Monday, October 31, 2016

Trick or Treat, Smell My Feet, Give Me Something Good to Tweet

Sweatshirt: Forever 21
Blouse: Bongo, Sears
Skirt: Bongo, Sears
Bag: Nine West, Marshalls
Shoes: Chinese Laundry, DSW
Sunglasses: Kohl's

Dress: Xhilaration, Target
Shoes: Ami Clubwear
Bag: Nordstrom
Belt: Wet Seal
Sunglasses: J. C. Penney's

Tee: Marshalls
Blouse: Kohl's
Skirt: Mossimo, Target
Shoes: Betseyville, Macy's
Bag: Nine West, Ross
Belt: Apt. 9, Kohl's
Sunglasses: So, Kohl's

Typed.  Every.  Millennial.  Ever.  On October 31.  Or so this cusp millennial imagines.  So, in an effort to represent, here are my talking (typing?) points:

This week's homegrown regalia is all about bats, pumpkins, and black widows.  That, and a Forever 21 sweatshirt that proudly shouts, "Boo!"  Sure, it's not that kind of "boo." But what better expression for this post than one that's both a hip term of endearment and an onomatopoeia meant to scare the Snickers out of you?

Speaking of treats, here's another (at least in my humble opinion): the husband and I dressed up as Bob Ross and his happy little tree.  Naturally, the husband (who's a painter) came up with the idea.  He was also the one who so expertly constructed my pine tree costume (and good thing, too; if it'd been up to me, then I'd probably end up looking like a roughed-up avocado).  The palette was my contribution.  Not that I cut the wood; surely, you've been reading this blog long enough to know that I keep my distance from power tools.  No, it's the felt I refer to, which made for perfectly textured and pigmented paint splotches.  Is there any feat that that fiber can't conquer?  

My very first Halloween costume was similarly (and surprisingly) outdoorsy.  It was a leopard, which, come to think of it, was spot on in terms of foreshadowing my future enthusiasm for animal prints.  My grandmother, who was an amazing seamstress, made it.  Eleven years later she gamely sewed black feathers to one of my black turtlenecks so I could trick-or-treat as a crow.  An ill-advised costume if ever there was one, it was born solely of my desire to wear a fancy feathered mask and confused nearly everyone who saw me, despite the supposed tell of my bright yellow sneakers.  Oh, the warnings I'd give fifth-grade me.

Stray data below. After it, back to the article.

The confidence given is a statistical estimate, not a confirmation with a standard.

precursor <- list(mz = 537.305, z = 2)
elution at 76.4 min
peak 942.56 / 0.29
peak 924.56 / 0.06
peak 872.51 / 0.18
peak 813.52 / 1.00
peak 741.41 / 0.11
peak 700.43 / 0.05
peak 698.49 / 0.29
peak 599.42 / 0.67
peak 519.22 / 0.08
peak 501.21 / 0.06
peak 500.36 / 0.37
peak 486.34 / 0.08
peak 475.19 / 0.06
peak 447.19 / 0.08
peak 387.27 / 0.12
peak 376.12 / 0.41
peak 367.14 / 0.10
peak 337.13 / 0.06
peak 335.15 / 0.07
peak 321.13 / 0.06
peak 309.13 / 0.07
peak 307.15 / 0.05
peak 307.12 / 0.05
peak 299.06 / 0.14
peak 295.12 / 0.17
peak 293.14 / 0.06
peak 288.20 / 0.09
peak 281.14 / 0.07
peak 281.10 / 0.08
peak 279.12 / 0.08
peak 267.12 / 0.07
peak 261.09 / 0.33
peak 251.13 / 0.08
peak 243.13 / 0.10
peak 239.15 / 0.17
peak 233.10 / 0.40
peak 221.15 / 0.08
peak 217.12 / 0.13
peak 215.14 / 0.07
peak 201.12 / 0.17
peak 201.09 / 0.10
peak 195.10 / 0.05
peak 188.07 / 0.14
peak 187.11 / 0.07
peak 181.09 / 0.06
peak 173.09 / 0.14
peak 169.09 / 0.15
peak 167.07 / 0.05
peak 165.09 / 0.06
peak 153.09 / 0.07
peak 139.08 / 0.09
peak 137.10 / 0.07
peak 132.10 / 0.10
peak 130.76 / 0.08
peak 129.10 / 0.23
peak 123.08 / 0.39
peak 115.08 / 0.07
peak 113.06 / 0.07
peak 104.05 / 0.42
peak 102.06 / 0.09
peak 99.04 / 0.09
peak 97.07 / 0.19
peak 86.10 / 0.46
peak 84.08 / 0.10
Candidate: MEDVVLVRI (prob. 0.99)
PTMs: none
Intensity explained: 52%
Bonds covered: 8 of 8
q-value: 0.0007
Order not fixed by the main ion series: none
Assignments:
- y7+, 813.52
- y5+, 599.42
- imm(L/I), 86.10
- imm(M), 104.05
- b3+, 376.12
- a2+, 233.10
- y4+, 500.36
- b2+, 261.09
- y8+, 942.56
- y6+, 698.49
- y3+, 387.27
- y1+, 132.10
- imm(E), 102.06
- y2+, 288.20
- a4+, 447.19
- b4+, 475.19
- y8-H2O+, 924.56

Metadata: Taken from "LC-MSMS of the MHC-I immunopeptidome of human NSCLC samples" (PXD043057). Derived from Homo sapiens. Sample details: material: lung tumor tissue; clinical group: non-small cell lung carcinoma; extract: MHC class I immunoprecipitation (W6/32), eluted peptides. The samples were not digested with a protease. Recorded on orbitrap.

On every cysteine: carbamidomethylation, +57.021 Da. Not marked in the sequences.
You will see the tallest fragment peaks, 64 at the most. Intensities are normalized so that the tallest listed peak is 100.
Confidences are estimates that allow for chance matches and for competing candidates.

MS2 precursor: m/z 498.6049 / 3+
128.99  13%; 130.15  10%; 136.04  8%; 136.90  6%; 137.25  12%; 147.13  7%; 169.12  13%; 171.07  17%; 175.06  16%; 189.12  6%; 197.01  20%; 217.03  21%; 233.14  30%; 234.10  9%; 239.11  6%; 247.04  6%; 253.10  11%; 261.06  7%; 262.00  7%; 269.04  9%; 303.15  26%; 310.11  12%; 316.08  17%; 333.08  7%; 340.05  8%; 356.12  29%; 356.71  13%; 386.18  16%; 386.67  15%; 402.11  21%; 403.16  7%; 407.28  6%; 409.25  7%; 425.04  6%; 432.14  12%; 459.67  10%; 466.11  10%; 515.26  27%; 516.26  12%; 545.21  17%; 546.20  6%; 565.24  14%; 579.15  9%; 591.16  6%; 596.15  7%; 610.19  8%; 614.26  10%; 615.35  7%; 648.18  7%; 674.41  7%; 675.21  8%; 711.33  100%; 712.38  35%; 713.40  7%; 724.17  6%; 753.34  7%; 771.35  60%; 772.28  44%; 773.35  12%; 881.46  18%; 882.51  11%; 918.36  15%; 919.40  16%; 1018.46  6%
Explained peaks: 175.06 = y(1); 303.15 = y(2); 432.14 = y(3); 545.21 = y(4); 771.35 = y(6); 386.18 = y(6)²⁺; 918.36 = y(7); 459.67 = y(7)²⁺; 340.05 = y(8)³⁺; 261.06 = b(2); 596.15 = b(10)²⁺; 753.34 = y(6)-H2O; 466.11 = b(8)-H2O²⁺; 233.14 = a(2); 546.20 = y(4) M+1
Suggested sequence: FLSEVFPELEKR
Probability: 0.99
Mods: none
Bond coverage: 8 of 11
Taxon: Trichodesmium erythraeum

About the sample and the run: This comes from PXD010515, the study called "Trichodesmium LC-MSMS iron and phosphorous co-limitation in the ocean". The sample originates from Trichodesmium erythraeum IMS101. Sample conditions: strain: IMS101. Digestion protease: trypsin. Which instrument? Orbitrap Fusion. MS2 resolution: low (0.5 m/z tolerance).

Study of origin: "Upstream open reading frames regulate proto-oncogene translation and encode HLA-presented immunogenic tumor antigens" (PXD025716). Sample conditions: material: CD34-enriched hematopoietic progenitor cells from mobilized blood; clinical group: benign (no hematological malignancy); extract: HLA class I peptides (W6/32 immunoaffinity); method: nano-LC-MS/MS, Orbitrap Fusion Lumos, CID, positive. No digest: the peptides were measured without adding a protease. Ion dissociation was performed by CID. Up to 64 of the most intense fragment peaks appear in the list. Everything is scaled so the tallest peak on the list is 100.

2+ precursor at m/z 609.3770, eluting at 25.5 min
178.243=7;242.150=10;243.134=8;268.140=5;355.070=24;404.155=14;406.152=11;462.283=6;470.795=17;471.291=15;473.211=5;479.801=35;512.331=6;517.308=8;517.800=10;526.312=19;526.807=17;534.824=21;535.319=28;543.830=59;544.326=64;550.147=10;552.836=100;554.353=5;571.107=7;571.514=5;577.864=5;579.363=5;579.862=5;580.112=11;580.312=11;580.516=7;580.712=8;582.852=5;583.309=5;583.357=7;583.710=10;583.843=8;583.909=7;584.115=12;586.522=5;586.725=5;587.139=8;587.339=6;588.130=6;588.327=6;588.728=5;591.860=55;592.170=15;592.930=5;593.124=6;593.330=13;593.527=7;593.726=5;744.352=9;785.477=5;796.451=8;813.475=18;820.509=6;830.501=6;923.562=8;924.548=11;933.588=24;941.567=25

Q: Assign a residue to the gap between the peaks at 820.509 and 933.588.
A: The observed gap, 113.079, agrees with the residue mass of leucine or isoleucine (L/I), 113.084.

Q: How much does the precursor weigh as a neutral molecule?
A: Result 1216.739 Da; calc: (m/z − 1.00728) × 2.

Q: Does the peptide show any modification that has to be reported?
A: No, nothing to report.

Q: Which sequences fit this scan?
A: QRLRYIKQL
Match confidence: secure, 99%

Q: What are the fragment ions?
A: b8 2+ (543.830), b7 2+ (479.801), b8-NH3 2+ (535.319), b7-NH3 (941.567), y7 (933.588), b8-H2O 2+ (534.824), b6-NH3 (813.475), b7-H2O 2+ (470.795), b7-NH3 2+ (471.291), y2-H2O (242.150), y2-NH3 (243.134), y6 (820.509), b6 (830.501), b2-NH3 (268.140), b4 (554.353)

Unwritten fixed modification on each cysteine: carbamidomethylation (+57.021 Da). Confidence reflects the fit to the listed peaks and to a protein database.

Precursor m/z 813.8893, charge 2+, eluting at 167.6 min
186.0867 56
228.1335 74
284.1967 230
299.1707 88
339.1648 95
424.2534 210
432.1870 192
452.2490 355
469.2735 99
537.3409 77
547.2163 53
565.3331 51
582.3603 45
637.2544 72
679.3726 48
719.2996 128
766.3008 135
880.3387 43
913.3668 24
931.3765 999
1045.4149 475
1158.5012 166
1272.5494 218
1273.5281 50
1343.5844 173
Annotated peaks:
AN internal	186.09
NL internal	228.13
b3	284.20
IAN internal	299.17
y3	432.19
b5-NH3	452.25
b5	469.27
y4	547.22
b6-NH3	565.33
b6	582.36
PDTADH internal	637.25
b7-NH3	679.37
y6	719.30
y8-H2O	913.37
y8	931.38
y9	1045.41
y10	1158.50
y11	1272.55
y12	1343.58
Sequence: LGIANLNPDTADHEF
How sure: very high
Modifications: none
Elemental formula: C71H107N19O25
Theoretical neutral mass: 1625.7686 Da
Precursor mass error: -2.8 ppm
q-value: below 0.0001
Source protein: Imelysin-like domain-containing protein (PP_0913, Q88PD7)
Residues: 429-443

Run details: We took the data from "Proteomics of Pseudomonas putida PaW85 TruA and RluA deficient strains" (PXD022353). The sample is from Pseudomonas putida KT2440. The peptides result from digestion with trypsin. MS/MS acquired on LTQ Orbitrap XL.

I should also give present me a few warnings.  Like, stop procrastinating already.  In my grand tradition of supermarket-themed Andy-Warhol-inspired photography (and by grand tradition I mean that I did this exactly once, last Thanksgiving, when I not-so-surreptitiously photographed a wall of Ocean Spray cranberry sauce in the 10-for-$10 aisle of the Brigantine Acme), I'd planned to photograph a display of Frankenberry.  I've never eaten the cereal (which, honestly, sounds pretty disgusting), but its packaging appealed to my appreciation for campiness.  Unfortunately, by the time I got around to taking the picture, those go-getters at Acme had taken the whole thing down, no doubt to make room for candy canes and Christmas Crunch. 

And now, for the last shot of sugar at the bottom of the Halloween candy bowl, a few words about TBS's new sitcom "People of Earth."  Because aliens are scary and Halloween is scary and so is discovering you've run out of chocolate.  Created by the people who brought us "The Office" and "Parks and Recreation" and produced by sci-fi geek and quirk master extraordinaire Conan O'Brien, "People of Earth" is about a support group for people who believe that they've been abducted by aliens.  Through their accounts, we learn that there are three types of aliens: green reptilians; tall, Nordic blonds; and the classic, almond-eyed variety with deep clefts at the backs of their heads that look just like asses -- making them instant buttheads (my observation, not the show's).  They're a weird bunch (the abductees, not the aliens), but I look forward to getting to know them.  Especially Ozzie (Wyatt Cenac), the haunted and somewhat-in-denial journalist assigned to report their unlikely story.  It's eerie, but it's also lighthearted.  

Which is how I like my eerieness.    

Sunday, October 23, 2016

Ladies in Waiting: 27 Tresses

Yep, they're multiplying!  There are 27 of them this week, and they're waiting for something already -- and it's not James Marsden as Prince Charming in journalist's clothing.  No, they're waiting for eyes -- or, more accurately, sunglasses, which I chose on account of them being more mysterious than poorly cut pupils (for even I have my limits with felt).